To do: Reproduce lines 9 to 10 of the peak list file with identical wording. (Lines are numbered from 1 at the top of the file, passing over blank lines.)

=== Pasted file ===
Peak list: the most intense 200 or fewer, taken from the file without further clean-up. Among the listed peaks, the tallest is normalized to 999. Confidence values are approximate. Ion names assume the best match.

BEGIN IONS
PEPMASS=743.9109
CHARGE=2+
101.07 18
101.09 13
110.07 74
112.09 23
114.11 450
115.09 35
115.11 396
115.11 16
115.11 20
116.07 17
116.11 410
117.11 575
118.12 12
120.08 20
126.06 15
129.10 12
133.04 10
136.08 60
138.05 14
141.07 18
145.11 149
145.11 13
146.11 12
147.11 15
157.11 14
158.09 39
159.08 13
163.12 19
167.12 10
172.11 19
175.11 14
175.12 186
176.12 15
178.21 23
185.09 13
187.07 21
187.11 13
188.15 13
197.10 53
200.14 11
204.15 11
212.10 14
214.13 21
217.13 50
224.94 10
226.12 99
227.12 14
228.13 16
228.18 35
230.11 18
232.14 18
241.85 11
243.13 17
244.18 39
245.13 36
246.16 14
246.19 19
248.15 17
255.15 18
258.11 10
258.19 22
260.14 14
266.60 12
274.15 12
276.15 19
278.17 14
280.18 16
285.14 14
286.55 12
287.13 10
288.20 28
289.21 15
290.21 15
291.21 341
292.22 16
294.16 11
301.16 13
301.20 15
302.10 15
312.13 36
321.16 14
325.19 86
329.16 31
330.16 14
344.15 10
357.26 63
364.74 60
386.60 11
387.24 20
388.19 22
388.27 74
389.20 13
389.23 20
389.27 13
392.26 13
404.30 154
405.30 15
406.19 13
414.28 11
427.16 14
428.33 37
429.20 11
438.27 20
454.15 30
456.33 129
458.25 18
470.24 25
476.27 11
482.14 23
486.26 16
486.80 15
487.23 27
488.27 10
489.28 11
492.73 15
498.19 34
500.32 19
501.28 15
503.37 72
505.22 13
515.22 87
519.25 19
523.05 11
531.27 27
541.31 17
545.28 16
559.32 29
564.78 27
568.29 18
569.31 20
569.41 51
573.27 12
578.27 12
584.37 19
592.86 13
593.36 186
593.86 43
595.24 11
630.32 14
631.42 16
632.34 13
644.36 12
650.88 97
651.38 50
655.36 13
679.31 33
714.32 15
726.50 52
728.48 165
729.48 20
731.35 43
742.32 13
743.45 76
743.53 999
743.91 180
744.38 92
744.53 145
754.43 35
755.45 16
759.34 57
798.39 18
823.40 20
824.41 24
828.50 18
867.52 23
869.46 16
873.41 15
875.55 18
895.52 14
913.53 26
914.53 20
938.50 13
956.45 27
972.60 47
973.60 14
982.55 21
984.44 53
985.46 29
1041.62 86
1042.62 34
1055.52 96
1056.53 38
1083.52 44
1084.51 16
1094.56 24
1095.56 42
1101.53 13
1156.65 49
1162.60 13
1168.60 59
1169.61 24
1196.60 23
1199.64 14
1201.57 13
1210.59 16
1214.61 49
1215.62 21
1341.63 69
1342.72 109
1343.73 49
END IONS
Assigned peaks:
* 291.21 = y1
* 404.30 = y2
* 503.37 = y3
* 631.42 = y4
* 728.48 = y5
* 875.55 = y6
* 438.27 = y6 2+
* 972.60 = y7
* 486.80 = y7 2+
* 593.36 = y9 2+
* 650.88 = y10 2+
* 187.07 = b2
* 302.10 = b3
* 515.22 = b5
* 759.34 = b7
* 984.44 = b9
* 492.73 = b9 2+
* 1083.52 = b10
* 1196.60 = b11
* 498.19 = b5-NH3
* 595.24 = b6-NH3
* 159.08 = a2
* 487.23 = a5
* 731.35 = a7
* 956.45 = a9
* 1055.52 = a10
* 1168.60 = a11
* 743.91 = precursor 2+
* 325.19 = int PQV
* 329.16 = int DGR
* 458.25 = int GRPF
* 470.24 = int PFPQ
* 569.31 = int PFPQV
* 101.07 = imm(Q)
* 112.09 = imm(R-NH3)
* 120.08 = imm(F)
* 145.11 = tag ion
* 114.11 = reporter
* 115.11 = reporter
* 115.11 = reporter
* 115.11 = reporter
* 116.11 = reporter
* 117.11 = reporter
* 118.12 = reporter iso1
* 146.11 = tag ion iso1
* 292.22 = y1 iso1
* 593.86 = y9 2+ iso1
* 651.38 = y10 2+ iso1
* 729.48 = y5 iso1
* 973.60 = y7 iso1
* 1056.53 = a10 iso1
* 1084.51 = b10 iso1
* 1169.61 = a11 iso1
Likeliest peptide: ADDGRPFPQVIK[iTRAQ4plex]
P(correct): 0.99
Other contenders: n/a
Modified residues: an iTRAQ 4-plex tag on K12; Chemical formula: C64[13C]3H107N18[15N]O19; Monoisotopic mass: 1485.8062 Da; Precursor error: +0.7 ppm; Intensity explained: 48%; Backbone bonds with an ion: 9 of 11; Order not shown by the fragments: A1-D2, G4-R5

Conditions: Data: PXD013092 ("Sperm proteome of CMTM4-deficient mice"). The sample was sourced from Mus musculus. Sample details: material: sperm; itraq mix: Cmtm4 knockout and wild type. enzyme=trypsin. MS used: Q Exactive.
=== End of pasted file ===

114.11 450
115.09 35